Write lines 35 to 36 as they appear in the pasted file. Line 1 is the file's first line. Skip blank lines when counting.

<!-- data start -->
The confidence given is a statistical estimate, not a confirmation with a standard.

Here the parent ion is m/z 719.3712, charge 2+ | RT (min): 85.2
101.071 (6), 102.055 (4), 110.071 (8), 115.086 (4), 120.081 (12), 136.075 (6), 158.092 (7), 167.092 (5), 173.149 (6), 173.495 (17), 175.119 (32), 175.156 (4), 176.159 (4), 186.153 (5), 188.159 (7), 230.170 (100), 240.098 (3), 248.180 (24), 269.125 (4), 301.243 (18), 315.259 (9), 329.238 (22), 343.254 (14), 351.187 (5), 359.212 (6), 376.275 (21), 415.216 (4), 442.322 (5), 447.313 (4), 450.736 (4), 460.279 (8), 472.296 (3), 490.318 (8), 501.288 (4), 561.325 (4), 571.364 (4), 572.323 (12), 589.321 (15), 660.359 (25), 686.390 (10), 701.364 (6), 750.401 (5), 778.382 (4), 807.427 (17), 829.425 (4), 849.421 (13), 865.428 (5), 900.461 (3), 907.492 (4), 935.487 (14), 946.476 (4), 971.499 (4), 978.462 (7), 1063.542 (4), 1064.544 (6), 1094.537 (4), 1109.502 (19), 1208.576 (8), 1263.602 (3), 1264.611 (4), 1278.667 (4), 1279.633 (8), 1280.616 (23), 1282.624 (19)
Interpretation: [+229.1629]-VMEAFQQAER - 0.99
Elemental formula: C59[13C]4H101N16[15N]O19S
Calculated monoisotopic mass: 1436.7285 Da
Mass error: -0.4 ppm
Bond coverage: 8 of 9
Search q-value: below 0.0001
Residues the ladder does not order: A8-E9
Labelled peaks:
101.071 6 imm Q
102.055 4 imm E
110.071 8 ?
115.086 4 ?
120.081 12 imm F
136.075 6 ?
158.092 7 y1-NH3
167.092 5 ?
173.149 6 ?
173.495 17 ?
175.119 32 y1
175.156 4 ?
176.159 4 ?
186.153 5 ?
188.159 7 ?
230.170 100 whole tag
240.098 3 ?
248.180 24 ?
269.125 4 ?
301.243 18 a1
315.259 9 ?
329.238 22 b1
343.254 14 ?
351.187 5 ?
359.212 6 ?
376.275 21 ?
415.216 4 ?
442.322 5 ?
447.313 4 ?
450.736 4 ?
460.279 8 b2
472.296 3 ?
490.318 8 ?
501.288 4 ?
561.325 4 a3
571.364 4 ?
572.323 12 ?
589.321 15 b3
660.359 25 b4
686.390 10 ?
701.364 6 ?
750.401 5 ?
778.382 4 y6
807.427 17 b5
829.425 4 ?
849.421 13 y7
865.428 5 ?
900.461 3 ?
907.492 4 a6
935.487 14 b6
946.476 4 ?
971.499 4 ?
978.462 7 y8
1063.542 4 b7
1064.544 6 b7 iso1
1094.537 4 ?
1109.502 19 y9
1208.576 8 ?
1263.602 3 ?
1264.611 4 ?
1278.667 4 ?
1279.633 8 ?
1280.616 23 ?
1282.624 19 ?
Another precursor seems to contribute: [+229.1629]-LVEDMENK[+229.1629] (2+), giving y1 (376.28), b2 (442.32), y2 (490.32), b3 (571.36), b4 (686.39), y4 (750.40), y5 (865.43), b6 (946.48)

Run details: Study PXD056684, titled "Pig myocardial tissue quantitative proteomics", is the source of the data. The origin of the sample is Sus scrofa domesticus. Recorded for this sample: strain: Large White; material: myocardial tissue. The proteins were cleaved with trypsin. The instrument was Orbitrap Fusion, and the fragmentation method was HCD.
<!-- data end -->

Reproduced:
351.187 5 ?
359.212 6 ?